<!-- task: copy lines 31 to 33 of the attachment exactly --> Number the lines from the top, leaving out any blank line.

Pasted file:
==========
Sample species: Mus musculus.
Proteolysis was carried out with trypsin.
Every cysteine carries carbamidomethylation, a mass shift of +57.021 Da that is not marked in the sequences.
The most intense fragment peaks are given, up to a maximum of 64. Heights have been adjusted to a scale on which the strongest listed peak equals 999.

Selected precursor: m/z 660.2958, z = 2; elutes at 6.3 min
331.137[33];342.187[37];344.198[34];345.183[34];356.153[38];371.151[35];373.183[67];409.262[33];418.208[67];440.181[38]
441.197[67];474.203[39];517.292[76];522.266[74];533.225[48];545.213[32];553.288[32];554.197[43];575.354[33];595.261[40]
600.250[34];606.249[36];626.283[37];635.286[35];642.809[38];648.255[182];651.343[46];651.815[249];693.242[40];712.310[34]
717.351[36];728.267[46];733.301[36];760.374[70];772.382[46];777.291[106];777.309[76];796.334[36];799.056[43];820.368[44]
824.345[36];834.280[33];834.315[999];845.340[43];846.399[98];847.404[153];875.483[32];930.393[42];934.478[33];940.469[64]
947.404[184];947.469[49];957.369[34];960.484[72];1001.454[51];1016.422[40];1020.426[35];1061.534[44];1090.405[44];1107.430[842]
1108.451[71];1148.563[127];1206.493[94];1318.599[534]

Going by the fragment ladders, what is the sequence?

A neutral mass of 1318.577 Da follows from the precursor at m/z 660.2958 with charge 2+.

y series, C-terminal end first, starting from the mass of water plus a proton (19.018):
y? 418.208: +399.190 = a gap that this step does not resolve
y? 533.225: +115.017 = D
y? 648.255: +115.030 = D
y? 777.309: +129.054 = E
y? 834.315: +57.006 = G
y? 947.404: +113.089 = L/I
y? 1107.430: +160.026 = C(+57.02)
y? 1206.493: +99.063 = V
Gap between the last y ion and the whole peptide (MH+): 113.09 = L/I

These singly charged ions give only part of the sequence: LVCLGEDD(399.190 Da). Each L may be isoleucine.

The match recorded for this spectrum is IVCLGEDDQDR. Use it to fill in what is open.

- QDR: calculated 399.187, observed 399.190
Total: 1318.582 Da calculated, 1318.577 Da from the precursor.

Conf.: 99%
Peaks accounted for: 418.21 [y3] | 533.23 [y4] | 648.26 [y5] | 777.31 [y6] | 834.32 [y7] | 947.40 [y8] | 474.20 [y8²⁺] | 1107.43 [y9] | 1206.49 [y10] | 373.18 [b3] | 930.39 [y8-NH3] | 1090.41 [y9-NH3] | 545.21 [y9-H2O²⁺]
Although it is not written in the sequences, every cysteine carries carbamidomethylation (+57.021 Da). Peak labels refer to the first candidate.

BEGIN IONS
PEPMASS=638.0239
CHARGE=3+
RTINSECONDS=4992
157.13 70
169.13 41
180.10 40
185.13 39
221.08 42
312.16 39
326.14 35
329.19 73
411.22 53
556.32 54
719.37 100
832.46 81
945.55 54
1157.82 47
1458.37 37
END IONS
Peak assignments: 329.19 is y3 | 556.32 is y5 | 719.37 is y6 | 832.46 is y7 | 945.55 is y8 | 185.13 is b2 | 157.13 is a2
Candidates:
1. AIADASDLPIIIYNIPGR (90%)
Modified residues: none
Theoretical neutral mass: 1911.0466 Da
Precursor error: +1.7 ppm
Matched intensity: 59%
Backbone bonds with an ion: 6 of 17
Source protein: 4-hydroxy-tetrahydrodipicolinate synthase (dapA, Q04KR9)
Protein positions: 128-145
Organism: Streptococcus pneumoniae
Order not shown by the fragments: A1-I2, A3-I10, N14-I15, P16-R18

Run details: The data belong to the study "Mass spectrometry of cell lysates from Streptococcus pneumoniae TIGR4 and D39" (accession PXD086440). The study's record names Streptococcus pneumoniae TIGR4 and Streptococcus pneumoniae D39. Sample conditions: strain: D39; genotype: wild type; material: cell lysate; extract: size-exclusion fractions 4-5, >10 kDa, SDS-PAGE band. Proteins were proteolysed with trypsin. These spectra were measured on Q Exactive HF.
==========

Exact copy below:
Although it is not written in the sequences, every cysteine carries carbamidomethylation (+57.021 Da). Peak labels refer to the first candidate.

BEGIN IONS
PEPMASS=638.0239